A week in New York with old friends plus “my debut” at Carnegie Hall made for an unforgettable experience. I was playing last chair second violin—but who cares, I was there, where Heifetz played.

To this day, I don’t think I have a story that can beat this one. It was one week of perfection. Playing with famous soloists, plus gathering with old friends, meeting extraordinary concertmasters, playing in one of the best halls in the world, free time to enjoy NYC. Can it get better than that? I am super grateful to have experienced one of the best weeks of my life already.


China—In the summer of 2009 I applied to a bunch of music festivals. That summer I got a bunch of rejection letters; but I still got two positive responses from The World Orchestra and the Youth Orchestra of the Americas. Thanks to that effort I traveled to many countries and experienced new cultures, new people, new ways of life. This time The World Orchestra invited me to their winter session/tour. Only problem was, I just graduated from a bachelor degree and was transitioning to get my masters in the USA—money! I had none, and this orchestra requires you to pay for your transportation (a roundtrip ticket).

While in China, the orchestra was going to pay for everything: transportation within China, hotels, food, etc. It was a pretty sweet deal given that I only had to pay a plane ticket and live “for free” a whole month. I was also going to level up as a violinist, but as a young person you think of party first. Well, at least I did.

China! I mean, when am I going to have an opportunity like that? All I have to find is 1K for my plane ticket and then have a blast for a month. I explained the opportunity to my parents and what an incredible “learning” experience I was going to miss if I didn’t go. They helped me sell my car and with the money I booked my flight.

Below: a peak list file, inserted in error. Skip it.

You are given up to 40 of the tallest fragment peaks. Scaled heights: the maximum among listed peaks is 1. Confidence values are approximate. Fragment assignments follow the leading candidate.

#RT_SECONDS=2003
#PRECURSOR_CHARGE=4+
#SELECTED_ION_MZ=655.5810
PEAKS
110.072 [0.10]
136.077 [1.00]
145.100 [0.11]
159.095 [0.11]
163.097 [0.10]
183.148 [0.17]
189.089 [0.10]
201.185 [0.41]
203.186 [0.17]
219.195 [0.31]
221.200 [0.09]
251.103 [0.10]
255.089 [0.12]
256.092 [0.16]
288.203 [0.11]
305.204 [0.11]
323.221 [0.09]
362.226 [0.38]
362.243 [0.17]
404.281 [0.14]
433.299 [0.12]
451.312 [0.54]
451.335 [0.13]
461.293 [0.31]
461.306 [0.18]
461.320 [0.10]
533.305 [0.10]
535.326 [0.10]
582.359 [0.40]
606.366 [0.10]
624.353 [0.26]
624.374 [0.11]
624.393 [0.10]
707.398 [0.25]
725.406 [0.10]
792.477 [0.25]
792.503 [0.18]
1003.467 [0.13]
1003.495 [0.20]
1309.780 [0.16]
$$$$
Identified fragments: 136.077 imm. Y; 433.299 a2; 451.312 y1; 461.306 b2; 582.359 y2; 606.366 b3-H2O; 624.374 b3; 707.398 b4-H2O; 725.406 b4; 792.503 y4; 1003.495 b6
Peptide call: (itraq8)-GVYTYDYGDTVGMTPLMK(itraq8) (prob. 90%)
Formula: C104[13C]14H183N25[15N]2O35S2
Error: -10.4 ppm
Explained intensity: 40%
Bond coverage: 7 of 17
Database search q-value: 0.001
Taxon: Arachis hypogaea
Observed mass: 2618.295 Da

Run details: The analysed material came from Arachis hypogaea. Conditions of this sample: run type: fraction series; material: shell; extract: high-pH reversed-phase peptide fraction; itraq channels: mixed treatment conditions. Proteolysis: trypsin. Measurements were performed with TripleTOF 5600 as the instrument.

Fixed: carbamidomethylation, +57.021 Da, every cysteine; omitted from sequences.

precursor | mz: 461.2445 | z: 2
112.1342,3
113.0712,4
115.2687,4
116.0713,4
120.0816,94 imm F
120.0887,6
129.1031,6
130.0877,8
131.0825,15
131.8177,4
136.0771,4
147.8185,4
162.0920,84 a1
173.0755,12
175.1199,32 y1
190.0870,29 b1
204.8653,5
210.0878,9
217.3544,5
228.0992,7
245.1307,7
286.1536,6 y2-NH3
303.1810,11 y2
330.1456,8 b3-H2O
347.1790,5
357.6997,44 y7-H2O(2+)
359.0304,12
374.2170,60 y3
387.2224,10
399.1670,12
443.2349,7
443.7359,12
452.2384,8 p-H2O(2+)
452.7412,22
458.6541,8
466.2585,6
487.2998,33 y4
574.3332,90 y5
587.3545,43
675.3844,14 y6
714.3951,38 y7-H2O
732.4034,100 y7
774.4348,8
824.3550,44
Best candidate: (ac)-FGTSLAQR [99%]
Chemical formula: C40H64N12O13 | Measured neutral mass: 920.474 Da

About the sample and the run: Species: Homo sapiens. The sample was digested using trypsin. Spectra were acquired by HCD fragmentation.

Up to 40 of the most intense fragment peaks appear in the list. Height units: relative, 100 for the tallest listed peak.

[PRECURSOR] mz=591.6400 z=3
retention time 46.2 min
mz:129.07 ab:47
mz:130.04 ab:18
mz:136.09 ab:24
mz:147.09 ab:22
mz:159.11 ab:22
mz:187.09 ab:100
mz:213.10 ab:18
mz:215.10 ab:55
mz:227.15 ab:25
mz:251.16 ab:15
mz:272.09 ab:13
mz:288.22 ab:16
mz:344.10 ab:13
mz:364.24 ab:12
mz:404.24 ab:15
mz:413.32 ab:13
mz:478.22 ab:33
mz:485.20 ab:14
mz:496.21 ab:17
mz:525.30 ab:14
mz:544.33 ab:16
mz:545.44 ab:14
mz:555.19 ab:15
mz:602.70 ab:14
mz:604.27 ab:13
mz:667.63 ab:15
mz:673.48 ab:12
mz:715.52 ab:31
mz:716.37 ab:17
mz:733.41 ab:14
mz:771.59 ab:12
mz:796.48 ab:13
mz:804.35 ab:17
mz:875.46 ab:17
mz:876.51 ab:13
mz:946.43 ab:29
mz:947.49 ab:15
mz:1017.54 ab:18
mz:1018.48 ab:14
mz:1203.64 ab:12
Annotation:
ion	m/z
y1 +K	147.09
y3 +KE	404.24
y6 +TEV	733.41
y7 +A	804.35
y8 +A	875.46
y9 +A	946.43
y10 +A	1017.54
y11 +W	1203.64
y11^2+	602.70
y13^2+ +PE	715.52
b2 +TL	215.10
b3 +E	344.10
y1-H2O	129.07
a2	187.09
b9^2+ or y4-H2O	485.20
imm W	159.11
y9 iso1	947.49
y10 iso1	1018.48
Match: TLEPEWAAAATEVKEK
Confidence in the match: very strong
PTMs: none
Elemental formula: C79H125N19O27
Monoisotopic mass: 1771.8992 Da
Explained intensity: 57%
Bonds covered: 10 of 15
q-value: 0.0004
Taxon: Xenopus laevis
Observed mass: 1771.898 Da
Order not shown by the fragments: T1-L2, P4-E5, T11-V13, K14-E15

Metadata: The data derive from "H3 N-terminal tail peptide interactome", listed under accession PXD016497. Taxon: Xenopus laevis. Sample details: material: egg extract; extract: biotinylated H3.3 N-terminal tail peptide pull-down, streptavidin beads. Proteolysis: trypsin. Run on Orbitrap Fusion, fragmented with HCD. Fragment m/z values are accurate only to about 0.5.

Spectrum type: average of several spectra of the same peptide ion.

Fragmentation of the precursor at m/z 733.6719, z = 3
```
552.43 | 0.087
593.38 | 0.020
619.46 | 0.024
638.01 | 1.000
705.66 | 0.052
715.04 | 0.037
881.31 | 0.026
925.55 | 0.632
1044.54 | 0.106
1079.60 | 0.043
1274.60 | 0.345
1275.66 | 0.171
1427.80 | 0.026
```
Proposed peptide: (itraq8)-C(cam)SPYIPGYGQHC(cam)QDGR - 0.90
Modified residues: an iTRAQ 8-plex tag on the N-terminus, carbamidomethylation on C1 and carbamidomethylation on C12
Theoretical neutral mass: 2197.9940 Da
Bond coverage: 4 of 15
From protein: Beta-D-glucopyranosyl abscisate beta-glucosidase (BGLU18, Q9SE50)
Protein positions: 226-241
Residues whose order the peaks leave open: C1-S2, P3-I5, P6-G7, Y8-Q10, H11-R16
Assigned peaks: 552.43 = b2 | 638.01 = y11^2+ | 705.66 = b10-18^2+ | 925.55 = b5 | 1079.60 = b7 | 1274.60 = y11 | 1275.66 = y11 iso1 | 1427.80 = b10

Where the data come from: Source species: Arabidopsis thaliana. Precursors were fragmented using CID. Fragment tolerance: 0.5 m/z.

After the trip I was going to have China forever.

We did go to the great wall, but at the time I didn’t really take it seriously. I regret it.

In China we played in beautiful concert halls and some of the biggest and also smallest cities. I have many memories of China, here are two:

1. I remember how one of the percussionists went through security with a lighter hidden in his shoe. Nobody noticed it. He just went by through security like a clean man, no beeps, no alarms, no nothing. All clear. Holy crap! That meant my airplane could be full of people with lighters. I felt unsafe.

Some girls from the orchestra also argued about needing their shampoos and creams/liquids and even though they carried way more than what’s allowed, the Chinese say YES after you argue with them for 2 minutes. You confront them a little and they yield.